An Empirical Modelling and Simulation Framework for Fire Events Initiated by Vegetation and Electricity Network Interactions


Dean Marchiori


March 26, 2023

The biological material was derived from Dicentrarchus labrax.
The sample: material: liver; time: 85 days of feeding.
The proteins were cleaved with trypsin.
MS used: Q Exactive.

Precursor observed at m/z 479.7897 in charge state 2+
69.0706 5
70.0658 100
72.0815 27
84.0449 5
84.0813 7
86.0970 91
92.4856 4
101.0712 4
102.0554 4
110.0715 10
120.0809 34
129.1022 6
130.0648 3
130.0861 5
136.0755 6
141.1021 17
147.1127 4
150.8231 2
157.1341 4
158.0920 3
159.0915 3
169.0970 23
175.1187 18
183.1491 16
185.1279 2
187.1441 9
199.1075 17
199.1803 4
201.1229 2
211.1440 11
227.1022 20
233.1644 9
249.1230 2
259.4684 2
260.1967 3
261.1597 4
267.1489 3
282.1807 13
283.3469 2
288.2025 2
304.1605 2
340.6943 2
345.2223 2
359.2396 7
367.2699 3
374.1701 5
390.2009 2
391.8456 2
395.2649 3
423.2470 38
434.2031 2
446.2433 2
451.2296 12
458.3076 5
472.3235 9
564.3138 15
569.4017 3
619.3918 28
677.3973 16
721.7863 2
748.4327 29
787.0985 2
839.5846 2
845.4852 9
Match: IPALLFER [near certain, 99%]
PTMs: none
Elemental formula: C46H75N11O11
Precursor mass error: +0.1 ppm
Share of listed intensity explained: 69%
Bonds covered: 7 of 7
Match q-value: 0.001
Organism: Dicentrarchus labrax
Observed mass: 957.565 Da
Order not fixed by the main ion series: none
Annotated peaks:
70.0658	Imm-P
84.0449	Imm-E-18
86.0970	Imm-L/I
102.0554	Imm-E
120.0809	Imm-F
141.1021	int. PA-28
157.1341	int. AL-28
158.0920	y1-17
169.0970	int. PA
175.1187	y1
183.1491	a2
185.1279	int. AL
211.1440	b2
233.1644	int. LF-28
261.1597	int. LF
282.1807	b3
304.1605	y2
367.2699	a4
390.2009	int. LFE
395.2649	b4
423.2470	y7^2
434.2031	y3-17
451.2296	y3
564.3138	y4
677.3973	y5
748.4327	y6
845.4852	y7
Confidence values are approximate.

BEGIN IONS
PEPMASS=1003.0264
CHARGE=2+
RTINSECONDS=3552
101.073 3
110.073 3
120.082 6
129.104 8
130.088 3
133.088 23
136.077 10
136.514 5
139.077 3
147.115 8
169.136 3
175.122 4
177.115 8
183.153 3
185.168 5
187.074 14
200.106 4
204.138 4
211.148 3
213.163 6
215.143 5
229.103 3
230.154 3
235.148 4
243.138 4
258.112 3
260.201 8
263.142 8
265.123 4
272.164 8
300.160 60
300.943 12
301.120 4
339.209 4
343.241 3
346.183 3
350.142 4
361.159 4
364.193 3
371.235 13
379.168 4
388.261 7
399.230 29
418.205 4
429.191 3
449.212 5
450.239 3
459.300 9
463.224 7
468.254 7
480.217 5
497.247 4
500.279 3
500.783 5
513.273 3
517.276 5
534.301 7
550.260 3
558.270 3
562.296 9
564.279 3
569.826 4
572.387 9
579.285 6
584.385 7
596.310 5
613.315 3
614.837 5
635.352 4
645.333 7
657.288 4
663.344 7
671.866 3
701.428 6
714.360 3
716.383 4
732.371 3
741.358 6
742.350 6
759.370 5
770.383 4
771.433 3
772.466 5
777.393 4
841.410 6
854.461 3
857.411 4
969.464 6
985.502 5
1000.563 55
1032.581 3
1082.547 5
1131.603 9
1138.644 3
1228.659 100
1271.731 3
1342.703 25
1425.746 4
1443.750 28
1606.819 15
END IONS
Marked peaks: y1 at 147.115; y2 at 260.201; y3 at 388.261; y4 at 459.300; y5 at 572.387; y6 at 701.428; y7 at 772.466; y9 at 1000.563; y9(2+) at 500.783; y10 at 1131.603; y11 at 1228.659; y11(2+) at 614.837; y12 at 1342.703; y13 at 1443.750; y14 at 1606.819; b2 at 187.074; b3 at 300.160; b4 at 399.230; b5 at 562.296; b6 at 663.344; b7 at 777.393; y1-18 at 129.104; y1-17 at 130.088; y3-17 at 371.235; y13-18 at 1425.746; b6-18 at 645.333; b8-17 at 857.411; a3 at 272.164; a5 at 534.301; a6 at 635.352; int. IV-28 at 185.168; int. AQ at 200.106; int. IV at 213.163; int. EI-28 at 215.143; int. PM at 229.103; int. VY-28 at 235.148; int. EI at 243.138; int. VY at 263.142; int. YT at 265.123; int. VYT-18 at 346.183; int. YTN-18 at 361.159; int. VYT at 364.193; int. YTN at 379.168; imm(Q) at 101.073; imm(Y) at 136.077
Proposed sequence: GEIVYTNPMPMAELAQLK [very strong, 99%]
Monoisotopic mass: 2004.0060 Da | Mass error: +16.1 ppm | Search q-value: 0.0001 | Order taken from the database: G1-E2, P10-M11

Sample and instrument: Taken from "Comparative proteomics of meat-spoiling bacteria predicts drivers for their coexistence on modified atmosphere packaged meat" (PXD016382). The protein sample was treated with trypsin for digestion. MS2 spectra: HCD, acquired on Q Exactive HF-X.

Electrical infrastructure is one of the major causes of bushfire in Australia alongside arson and lightning strikes. The two main causes of electrical-infrastructure-initiated fires are asset failure and powerline vegetation interactions. In this paper, we focus on powerline–vegetation interactions that are caused by vegetation falling onto or blowing onto electrical infrastructure. Currently, there is very limited understanding of both the spatio-temporal variability of these events and their causative factors. Bridging this knowledge gap provides an opportunity for electricity utility companies to optimally allocate vegetation management resources and to understand the risk profile presented by vegetation fall-in initiated fires, thereby improving both operational planning and strategic resource allocation. To bridge this knowledge gap, we developed a statistical rare-event modelling and simulation framework based on Endeavour Energy’s fire start and incident records from the last 10 years. The modelling framework consists of nested, rare-event-corrected, conditional probability models for vegetation events and consequent ignition events that provide an overall model for vegetation-initiated ignitions. Model performance was tested on an out-of-time test set to determine the predictive utility of the models. Predictive performance was reasonable with test set AUC values of 0.79 and 0.66 for the vegetation event and ignition event models, respectively. The modelling indicates that wind speed and vegetation features are strongly associated with vegetation events, and that Forest Fire Danger Index (FFDI) and soil type are strongly associated with ignition events. The framework can be used by energy utilities to optimize resource allocation and prepare future networks for climate change.